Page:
Boulder County has stealthily become a destination for wine, mead and cider — fermented beverages not often associated with Colorado's Front Range. For Denver residents, it’s worth traveling northwest to get a taste at Boulder and Lafayette’s wineries, meaderies and cider houses; there are nearly a dozen such establishments in the county. Here are four to whet your appetite for more.
The wine-making room at Settembre is behind glass to help control the temperature and humidity.
1501 Lee Hill Drive, #16, Boulder
At the small European-style Settembre Cellars tasting room in north Boulder, you’ll find a small winery specializing in single-vineyard and single-varietal wines made from Colorado grapes. Owners Blake and Tracy Eliasson released their first wines in 2009 and only produce 500 cases a year. Making good wine takes “art, science and patience,” the couple says, and you can taste their diligence. They named their winery Settembre, Italian for September, because they fell in love while eating and drinking Italian food and wine and were married in the month of September.
Be sure to try the refreshingly tart, bone-dry riesling, the earthy sangiovese, the syrah with its dark fruit and chocolate notes, and the rosato, a pale rosé wine made from cabernet franc grapes. The Eliassons also make a nice dry apple wine from Colorado-grown heirloom apples from the Montezuma Orchard Restoration Project.
Settembre wines are food-friendly, and the winery encourages patrons to bring picnics to the tasting room. You can also buy a glass on Thursdays at the 63rd Street Farm in Boulder, which is pick-up day for customers in the farm-share program. Settembre also offers wine shares at the Farm. The Tasting Room & Winery is open Thursday through Sunday from 1 to 6 p.m.
Bookcliff Vineyards Tasting Room
Bookcliff has been making Colorado wine for 23 years.
1501 Lee Hill Drive, #17, Boulder
After exiting Settembre, you have only to walk a few feet to Bookcliff's tasting room. Twenty-three years ago, John Garlich, a civil engineer, and his wife, Ulla Merz, a computer scientist, bought ten acres of land in Palisade. Today they grow fourteen wine varietals and produce award-winning wines. Why grow your own grapes? “We didn’t want to be at the mercy of other people’s grapes," says Garlich. "The quality of the grapes is so important."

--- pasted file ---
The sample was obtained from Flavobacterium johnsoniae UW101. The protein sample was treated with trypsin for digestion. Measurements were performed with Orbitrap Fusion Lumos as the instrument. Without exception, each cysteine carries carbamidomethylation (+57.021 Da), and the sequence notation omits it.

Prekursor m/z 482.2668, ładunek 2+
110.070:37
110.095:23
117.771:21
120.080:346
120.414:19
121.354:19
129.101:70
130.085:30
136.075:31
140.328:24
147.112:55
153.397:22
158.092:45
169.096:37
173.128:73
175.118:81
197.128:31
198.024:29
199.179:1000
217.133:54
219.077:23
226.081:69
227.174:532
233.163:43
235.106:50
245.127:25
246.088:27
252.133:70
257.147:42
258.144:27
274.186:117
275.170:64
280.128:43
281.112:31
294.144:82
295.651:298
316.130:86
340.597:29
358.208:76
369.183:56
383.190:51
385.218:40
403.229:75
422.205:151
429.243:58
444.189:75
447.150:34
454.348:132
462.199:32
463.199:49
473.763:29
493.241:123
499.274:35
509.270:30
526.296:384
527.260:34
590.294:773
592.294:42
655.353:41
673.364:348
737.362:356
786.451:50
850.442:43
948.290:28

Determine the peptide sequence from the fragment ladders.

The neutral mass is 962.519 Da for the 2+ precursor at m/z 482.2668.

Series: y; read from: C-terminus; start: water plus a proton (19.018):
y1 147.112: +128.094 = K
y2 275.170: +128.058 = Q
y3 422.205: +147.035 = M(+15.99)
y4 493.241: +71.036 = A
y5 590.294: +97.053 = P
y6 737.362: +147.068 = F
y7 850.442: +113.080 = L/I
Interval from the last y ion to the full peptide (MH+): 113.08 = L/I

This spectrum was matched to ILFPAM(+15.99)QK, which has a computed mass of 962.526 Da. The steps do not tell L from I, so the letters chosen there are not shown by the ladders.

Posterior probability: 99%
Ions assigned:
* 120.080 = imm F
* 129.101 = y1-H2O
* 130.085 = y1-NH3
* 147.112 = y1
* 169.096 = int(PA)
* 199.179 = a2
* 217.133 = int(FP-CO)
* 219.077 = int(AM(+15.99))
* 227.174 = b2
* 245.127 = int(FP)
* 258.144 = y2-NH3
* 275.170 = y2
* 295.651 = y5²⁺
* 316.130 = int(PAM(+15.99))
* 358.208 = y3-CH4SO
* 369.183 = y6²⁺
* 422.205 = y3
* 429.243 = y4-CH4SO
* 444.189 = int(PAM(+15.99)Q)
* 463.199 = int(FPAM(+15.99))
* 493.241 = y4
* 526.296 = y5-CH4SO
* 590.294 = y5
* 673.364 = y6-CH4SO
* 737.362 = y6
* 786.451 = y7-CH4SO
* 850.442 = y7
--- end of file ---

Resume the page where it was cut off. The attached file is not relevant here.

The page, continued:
Be sure to try the muscat blanc, with its amazing bouquet redolent of grapefruit and roses. Something about it reminded me of candy, even though it isn’t sweet, and it's definitely one of the most delicious Colorado whites I've sampled. Also try the graciano, the dark-purple malbec, and the cabernet franc, which, like the muscat, has an intoxicating bouquet.
Bookcliff is open from 1 to 6 p.m Thursday through Sunday. You can also enjoy Merz and Garlich's wines in various restaurants around Boulder.
4700 Pearl Street, #2A, Boulder
While in Boulder, give honey wine a try at Redstone Meadery. If you’ve only had amateur-made mead from a neighbor's basement or garage, be prepared to be blown away by the sophistication and deliciousness of David Myers’s mead.
Myers makes three types of mead. The first, called nectars, are fruited or spiced blends that offer a hit of sweet honey with the first sip, followed by fruit or spice and ending with a smooth, dry finish. The fruit-blended nectars are all wonderful, but Passion Fruit Nectar stood out as especially luscious. I also recommend Nectar of the Hops, a hopped cider. These are all lower in alcohol (8 percent ABV) than wine, lightly carbonated and only lightly sweet.
Myers calls the second type Mountain Honey Wine; these are a little heavier (12 percent ABV) and, like traditional grape-based wines, pair well with food. The flavors are complex and intriguing. I recommend the Zambian Traditional Mountain Honey Wine, which has a smoky, nutty taste from the unique African honey; the Juniper Mountain Honey Wine; and the Barrel Aged Traditional Mountain Honey Wine, which has a hint of bourbon flavor.
Finally, the port-like Reserve Meads are aged at least five years and would make a perfect after-dinner dessert pairing. Red Raspberry Reserve mead tastes and feels luxurious on the tongue.
Redstone is open Monday through Friday from noon to 6:30 p.m. and Saturday from noon to 5 p.m. Tours are available weekdays at 1 and 3 p.m. and at 12:30 p.m. on Saturday. Call for reservations if you have a group with ten or more people.
Acreage by Stem Ciders
1380 Horizon Avenue
If you’ve enjoyed the tiny Stem Ciders tasting room
in RiNo, you'll be blown away after a pilgrimage to Acreage by Stem Cider, the cider company's massive new restaurant and brewing facility. No matter where you live along the Front Range, it's well worth the drive.
The restaurant, a modernized version of Spanish and Basque cider houses, serves flavorful and simple food that pairs beautifully with Stem's refreshing ciders made on site. Mussels simmered in a cider-based sauce and down-home skillet cornbread are both worthy counterparts to a cider flight.
Eric Foster, co-founder and CEO of Stem Ciders, hadn’t originally thought about opening a restaurant, but he needed more room for the company's growing business, and the twelve-acre hilltop property in Lafayette — with its amazing mountain views — proved just right for starting a farm-to-table restaurant surrounded by gardens and orchards. The facility just opened at the beginning of the year, and Stem is beginning to break ground on the farm operation.
Acreage by Stem Ciders is open from 3 to 9 p.m. Tuesday through Thursday, 3 to 10 p.m. Friday, 10 a.m. to 10 p.m. Saturday, and 10 a.m. to 9 p.m. Sunday.